How do you explain that?
The top speed could be faster but the cruise speed(for best range) won't necessarily be faster.Just upgrading the engine power(same basic engine)would increase the speed.
 
Trying to understand the systems you’re discussing here. The ballast tanks are not blown when diving. The vents on top are just opened. The air is vented out while diving. Once the tanks are full the vents are shut. WW2 boats used a “negative” tank that they would fill to help them dive faster. They would pump this tank almost empty around 40-50 feet down. While submerged they would use the trim tanks, or in some cases, people, to trim the boat. When surfacing a low pressure blower (current ones are screw type, WW2 I don’t know what type) is used to blow the ballast tanks under normal conditions. Emergency blow is pressurized air flasks.
You could suction water in faster, but that requires a mechanical (a pump to force air out by forced flushing.). The trim tank did use a pressure system (Blow negative.) off an air bottle to empty.

Anyway, the pumps were/are there, so is the air blow and it is noisy.
 
And it turned out its cruising speed was still 10 knots to get that 23000nmi range.
Fuel consumption is determined more by how big of a bow wave you make than how powerful your engines are. The faster you go relative to the waterline length the bigger the wave so long vessels take less power to go the same speed for the same displacement....but the hull of long vessels take up a greater percentage of the vessels weight so the payload decreases.
Never heard of the CANT Z 511, seems like a promising aircraft as it could take off and land fully loaded in rough seas.

I've previously suggested that the German ditch their shitty He 177 and just build P.108s under license as their heavy bomber. AFAIK the Germans in OTL operate a couple P.108s as transport aircraft late in the war, after Italy fell to the Allies.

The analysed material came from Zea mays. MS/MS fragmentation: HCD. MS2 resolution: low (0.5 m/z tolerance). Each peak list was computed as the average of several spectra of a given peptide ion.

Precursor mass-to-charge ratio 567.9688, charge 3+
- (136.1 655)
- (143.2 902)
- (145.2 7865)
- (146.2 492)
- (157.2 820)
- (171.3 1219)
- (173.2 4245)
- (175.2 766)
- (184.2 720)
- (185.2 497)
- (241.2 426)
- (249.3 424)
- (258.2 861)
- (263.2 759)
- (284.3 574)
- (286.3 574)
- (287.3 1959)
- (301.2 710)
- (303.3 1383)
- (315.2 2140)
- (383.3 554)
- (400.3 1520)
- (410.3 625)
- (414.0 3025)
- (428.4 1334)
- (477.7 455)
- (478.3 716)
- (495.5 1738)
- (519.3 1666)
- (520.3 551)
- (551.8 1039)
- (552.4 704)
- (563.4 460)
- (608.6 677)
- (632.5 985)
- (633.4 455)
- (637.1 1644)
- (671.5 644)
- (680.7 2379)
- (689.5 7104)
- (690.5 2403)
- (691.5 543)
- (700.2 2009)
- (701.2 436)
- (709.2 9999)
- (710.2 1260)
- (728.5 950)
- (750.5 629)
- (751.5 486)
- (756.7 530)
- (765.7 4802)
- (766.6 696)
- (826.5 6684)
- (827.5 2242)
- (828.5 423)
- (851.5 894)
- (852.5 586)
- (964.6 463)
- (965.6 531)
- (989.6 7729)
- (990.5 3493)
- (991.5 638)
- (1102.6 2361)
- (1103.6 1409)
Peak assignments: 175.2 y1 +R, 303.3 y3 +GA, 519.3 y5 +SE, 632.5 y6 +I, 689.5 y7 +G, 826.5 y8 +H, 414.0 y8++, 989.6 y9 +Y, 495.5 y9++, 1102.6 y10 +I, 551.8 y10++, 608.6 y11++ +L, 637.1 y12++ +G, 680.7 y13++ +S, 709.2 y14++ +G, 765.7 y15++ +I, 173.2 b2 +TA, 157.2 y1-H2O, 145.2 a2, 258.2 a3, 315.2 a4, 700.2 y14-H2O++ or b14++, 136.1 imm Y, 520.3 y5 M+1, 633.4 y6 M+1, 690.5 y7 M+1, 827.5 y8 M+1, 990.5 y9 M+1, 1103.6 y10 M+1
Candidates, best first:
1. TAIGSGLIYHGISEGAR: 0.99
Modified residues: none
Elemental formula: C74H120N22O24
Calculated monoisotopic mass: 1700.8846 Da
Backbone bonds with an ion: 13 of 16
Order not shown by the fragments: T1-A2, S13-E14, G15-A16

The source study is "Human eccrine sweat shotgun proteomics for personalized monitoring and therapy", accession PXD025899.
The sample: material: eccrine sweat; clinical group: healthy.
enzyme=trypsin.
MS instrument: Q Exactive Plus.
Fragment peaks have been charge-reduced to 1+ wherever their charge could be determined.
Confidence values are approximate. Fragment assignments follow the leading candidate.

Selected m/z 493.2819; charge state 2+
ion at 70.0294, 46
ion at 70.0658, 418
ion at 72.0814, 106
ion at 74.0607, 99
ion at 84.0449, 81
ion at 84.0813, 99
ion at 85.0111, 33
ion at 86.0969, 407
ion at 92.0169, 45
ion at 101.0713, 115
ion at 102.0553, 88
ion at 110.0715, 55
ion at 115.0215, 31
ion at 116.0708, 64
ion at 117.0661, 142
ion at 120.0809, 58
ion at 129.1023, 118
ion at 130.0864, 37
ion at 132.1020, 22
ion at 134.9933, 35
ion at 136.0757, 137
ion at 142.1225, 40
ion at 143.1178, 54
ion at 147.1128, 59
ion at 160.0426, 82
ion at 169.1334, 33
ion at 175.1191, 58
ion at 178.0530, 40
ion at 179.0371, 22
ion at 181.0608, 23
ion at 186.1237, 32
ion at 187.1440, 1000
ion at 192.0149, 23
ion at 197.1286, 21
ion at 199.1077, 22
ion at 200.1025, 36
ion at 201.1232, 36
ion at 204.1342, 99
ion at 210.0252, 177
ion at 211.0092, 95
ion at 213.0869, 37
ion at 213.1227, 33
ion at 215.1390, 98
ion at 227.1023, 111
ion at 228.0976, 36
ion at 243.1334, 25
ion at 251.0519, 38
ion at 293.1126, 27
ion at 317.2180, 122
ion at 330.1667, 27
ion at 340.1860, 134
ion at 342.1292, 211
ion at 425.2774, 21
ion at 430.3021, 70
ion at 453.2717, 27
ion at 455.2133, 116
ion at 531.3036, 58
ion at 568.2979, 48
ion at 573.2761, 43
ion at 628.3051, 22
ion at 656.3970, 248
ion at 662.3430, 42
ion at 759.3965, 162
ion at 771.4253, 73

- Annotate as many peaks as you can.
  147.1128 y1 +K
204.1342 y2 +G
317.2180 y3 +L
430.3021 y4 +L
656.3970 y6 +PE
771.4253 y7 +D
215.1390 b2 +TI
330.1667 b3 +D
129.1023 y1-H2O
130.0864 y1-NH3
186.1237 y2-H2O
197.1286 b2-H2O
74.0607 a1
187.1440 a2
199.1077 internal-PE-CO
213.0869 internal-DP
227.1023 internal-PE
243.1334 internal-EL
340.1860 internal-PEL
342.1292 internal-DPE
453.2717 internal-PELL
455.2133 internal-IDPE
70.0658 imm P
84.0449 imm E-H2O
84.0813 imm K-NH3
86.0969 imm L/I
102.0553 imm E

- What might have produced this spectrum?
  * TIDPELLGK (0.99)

There was also a version of the P.108 with a 102mm anti-ship cannon, I think this one might be the marine patrol plane you're looking for.
have you ever been on the north atlantic in rough seas?you might not want to land any plane in that.
 
have you ever been on the north atlantic in rough seas?you might not want to land any plane in that.
"The Z.511 had its first test flights at Monfalcone, Venezia Giulia (north-eastern Italy) between October 1940 and March 1942. Between 28 February and 1 March 1942, test pilot Mario Stoppani succeeded in taking off and landing fully loaded in very rough seas, with 1.5 m (4.9 ft) waves and winds of 55–65 kilometres per hour (30–35 kn; 34–40 mph). The Z.511 prototype was then transported to Grado, Venezia (further away from the insecure Yugoslavian border) for further evaluations; the last test and operational flight occurred on 1 September 1943, two days before the Italian Armistice was signed."